While spring is now in full swing in Chicago, the first real break in the winter weather came several weeks ago. It was a stunningly beautiful day with seventy-degree weather and an almost impossibly blue sky, which was particularly refreshing after the hellish winter we had up here. As I was still pretty new and hadn't been able to explore much since I moved here during one of the longest streaks of sub-freezing temperatures (I don't have an exact number, but it was in the neighborhood of 20 days). That break in the weather provided me with one of my first opportunities to get out and really explore my corner of the city.
Wandering around and exploring new places is, easily, one of my absolute favorite things to do. I live not far from Graceland Cemetary, which is to Chicago what Greenwood is to Brooklyn, or Pére Lachaise to Paris. Part of my microadventure involved hunting through this veritable city of masoleums and obelisks for the graves of architectural heroes like Louis Sullivan, Mies Van Der Rohe, and Daniel Burnham. While all three graves are beautifully marked, I had a sort of "moment," I guess you'd say, when I was standing at Burnham's grave.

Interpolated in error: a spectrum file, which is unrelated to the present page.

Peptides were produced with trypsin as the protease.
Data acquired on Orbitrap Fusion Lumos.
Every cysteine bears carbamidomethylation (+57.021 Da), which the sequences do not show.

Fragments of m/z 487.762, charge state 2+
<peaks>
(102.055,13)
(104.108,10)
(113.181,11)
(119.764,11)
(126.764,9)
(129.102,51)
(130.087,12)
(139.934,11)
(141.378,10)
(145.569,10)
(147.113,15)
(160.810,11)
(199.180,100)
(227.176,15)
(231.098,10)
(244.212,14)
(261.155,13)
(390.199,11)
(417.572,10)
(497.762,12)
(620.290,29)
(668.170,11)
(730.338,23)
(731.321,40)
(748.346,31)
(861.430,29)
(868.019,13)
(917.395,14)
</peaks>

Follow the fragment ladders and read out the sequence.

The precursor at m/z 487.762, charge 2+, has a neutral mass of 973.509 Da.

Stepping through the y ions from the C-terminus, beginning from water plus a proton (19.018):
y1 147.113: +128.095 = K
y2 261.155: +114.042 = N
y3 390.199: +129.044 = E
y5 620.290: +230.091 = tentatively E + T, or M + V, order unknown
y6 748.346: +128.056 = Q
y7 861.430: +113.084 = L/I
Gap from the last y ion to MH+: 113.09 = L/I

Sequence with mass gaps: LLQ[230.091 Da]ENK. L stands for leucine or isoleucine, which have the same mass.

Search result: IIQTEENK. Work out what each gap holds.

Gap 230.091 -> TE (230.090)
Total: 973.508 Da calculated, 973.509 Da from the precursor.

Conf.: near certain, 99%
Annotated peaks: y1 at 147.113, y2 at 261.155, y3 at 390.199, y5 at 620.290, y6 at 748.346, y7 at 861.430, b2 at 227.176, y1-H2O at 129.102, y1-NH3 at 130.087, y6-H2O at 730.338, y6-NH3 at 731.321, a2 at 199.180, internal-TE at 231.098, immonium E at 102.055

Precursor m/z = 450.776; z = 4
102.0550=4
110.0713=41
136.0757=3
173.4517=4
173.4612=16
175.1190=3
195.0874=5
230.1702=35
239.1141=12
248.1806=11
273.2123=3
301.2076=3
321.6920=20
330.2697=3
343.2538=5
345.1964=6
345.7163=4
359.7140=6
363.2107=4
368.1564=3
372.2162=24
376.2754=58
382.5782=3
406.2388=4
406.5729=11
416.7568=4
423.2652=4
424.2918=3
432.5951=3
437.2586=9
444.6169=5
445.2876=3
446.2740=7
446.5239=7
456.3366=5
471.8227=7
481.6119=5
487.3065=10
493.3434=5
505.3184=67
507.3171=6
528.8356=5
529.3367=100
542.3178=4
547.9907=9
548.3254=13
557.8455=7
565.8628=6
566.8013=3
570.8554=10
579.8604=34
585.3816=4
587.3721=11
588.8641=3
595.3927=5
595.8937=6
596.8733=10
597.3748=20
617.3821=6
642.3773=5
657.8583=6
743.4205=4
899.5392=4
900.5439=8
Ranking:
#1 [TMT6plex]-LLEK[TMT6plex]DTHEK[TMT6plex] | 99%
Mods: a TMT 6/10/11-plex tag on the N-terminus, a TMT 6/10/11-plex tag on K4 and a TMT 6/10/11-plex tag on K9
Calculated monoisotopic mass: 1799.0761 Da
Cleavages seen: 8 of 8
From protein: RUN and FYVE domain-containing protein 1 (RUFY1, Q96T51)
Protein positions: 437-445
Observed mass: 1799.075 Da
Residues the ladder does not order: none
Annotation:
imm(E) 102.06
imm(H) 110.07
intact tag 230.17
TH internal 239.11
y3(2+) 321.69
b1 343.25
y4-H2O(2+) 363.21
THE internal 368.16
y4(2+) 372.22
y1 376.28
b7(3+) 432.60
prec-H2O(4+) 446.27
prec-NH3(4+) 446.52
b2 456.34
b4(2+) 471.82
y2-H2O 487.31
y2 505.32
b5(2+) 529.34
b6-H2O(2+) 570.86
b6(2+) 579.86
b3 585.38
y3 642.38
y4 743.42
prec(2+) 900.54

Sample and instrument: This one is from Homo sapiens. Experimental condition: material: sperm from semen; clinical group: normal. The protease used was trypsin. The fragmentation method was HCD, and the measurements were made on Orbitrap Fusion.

In a city like Chicago, a place built on sheer hubris and ambition, it is hard not to feel like making the trip to Burnham's little island on the northern end of Graceland lagoon is like making some sort of pilgrimage. As I stood there, taking in the importance of the man who lay under my very feet, the wind picked up, and an L train (the red line runs along the eastern edge of the cemetary) rumbled past. I realized, in that moment, how very distinctly "Chicagoan" that place was. It was part geography, part atmosphere, part timing. I was in the Windy City, at the grave of one of its greatest builders, listening to a train rumble down the city's fabled elevated transit tracks. It was a small moment, but it really made me appreciate the uniqueness of the city I had chosen as my new home.
In the weeks since this experience, I keep thinking back to that moment. The likelihood of Burnham's grave being changed in any way is small, and the wind will always blow in Chicago (and everywhere else, of course.) But it struck me today that the L is, in a way, unique to my experience of the place. More on this later...